Inadequate dietary diversity during complementary feeding may cause micronutrient deficiencies. A cluster-randomized controlled trial of daily complementary food supplements (CFS) in rural Bangladesh improved linear growth and reduced stunting. Here we investigated CFS effects on micronutrient status.
Participants (n=5,449) were enrolled at age 6 months and received child feeding counseling only (control) or counseling and one of four micronutrient-fortified (to ~75% of daily requirements) CFS formulations as a daily snack for one year: lipid-based ready-to-use chickpea or rice-lentil, cooked wheat-soy blend++, or commercial Plumpy’doz. At age 18 months, blood was collected from a subset (n=754) balanced by group. Hemoglobin and serum ferritin, retinol, zinc, and inflammation markers C-reactive protein (CRP) and a-1 acid glycoprotein (AGP) were measured. Micronutrient status and inflammation were evaluated by group and as any CFS vs. control using GEE linear regression to account for cluster-randomization.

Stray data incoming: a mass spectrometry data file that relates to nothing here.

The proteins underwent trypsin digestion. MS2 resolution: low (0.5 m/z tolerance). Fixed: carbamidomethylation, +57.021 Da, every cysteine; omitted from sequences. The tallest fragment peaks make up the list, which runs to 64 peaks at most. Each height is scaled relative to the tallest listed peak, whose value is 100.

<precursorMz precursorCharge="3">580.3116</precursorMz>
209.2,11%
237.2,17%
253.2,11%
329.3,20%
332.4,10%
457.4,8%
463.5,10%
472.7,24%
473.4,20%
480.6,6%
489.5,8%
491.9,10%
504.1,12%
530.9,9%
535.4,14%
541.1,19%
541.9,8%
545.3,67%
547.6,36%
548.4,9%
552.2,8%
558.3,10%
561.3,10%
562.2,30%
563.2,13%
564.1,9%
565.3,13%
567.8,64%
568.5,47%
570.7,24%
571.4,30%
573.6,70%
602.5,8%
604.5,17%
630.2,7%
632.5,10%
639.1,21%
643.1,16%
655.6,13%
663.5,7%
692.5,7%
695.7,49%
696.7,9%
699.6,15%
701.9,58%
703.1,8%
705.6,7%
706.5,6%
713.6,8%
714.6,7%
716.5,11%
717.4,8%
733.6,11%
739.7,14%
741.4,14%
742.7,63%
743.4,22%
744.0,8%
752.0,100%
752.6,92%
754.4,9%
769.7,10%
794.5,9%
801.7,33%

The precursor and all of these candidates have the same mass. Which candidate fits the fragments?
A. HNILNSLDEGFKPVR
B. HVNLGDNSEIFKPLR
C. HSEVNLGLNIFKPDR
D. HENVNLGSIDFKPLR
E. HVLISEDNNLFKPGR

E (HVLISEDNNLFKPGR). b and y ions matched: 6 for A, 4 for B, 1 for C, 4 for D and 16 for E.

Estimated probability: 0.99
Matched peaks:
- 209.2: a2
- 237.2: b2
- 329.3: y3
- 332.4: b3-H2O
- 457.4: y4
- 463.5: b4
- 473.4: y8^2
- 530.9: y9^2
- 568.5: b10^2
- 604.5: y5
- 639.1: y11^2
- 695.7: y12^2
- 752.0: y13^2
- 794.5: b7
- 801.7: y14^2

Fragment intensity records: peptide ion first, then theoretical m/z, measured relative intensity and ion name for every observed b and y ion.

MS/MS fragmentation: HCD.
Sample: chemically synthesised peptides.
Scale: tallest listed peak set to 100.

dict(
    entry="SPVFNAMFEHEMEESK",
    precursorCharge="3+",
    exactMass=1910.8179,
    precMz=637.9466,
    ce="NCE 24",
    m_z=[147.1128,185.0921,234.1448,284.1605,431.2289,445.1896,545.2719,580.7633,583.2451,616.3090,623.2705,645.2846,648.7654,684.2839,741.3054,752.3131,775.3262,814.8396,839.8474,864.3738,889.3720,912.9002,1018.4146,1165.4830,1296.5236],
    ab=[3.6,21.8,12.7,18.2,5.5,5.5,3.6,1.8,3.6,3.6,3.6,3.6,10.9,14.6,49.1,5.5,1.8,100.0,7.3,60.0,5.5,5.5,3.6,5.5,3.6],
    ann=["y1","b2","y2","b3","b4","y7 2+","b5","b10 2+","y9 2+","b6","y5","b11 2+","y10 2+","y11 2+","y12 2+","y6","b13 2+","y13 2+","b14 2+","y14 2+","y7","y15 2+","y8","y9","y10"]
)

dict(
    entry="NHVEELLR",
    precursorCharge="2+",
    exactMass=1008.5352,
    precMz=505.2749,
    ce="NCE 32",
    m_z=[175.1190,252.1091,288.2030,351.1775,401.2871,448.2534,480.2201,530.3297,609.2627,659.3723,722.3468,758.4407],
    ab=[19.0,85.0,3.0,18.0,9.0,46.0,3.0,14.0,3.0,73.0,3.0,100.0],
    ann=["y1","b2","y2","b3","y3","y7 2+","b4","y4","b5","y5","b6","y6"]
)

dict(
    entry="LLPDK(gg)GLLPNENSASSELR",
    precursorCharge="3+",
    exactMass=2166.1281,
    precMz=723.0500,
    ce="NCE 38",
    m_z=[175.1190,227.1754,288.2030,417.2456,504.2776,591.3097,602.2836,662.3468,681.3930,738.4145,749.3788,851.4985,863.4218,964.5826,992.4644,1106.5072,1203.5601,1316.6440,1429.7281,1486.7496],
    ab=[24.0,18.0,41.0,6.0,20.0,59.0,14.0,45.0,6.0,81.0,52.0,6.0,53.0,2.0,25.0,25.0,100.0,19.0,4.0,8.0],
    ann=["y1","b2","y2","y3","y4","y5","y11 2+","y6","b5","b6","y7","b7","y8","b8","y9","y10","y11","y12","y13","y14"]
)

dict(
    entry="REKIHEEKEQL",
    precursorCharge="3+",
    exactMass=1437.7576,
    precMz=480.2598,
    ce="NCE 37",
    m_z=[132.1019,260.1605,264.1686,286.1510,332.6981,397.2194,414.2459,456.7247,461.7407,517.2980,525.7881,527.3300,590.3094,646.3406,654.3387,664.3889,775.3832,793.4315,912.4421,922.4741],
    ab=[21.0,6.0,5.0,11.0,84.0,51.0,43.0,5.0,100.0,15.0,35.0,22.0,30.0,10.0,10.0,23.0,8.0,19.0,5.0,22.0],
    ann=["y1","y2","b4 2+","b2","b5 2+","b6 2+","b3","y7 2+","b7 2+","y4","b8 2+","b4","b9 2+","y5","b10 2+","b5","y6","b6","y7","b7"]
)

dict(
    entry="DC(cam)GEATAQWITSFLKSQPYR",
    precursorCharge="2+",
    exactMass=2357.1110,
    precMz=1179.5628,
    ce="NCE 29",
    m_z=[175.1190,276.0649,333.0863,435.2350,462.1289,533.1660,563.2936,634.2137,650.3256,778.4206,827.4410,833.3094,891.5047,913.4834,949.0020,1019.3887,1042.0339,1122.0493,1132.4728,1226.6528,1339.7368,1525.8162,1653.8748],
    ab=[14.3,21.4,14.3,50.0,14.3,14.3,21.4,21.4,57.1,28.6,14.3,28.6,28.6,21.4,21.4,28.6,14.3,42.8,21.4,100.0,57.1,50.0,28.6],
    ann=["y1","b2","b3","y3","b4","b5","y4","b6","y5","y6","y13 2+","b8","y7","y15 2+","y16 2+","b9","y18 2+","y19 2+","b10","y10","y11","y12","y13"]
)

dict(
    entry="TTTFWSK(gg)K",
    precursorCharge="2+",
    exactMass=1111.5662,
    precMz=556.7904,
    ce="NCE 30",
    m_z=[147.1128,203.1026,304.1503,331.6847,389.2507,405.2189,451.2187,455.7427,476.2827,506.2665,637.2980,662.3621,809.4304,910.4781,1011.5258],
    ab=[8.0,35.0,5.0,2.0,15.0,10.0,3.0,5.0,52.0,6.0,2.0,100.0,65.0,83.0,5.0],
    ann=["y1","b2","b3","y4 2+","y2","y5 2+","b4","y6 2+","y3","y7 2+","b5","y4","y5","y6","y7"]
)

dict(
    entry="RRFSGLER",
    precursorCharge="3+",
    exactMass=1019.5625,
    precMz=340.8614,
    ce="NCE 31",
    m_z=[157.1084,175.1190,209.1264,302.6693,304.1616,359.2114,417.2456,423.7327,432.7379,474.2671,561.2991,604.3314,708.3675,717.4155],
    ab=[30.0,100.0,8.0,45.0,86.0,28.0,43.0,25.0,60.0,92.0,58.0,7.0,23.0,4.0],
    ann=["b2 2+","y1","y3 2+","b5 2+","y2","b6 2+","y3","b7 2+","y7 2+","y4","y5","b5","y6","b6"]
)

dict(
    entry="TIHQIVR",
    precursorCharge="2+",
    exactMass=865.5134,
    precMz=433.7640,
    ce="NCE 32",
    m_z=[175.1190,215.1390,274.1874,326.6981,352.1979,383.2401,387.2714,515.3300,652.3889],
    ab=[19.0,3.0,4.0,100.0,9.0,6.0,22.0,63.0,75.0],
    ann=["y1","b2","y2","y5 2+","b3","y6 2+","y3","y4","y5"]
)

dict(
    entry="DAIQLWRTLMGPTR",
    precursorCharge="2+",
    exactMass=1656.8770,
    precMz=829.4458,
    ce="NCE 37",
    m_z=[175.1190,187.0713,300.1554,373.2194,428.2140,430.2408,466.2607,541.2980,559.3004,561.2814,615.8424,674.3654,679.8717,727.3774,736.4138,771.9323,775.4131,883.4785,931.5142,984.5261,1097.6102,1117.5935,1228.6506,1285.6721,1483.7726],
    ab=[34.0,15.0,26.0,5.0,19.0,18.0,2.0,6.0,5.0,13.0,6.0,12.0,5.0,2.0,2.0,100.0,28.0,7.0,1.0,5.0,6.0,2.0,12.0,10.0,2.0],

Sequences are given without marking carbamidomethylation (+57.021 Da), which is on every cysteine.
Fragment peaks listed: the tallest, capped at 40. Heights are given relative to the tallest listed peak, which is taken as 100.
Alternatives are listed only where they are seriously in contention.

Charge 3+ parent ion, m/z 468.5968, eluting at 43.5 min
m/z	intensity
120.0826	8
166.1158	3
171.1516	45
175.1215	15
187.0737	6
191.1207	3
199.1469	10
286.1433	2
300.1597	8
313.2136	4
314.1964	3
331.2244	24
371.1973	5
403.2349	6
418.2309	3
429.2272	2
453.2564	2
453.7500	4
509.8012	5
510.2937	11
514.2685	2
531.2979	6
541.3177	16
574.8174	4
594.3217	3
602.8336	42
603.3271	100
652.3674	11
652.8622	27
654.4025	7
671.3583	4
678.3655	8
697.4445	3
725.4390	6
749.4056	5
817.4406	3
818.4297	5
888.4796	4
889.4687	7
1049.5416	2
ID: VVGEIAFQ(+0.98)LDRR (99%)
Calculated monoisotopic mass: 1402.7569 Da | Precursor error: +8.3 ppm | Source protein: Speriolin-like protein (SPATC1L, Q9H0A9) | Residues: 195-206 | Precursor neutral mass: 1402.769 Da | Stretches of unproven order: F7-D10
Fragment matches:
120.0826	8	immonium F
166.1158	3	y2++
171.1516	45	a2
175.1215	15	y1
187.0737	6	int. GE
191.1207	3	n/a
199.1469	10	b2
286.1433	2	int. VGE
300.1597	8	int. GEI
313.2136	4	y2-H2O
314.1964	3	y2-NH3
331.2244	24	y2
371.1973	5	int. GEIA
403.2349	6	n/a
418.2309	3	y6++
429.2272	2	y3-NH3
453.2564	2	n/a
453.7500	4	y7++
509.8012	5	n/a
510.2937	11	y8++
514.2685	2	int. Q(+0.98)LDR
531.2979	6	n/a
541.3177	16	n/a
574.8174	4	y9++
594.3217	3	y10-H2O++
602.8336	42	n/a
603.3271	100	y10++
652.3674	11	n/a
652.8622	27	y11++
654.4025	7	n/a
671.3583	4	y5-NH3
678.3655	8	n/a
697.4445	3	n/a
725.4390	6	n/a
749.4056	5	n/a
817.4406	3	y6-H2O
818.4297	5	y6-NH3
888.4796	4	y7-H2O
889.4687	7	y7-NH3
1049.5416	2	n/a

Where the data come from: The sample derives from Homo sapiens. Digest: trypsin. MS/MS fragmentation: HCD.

Prevalence of depleted iron stores (ferritin<12µg/L), anemia (hemoglobin<110g/L), hyporetinolemia (retinol<0.7µmol/L) and zinc deficiency (zinc<650µg/L) were 13.3%, 15.8%, 10.1% and 4.3%, respectively, among controls. Inflammation (CRP>5mg/L, AGP>1g/L or both) affected 60% of participants but did not differ by CFS group. Assignment to any CFS group versus control was associated with higher mean±SE ferritin (+7.8±2.9µg/L), hemoglobin (+2.2±0.9g/L) and retinol (+0.11±0.04µmol/L), all p<0.01, but no difference in serum zinc. Individual CFS vs. control differed only for ferritin for Plumpy'doz and rice-lentil.
Micronutrient deficiencies were uncommon in these rural Bangladeshi children despite prevalent inflammation. Daily food supplements improved iron and vitamin A status but did not measurably impact zinc status.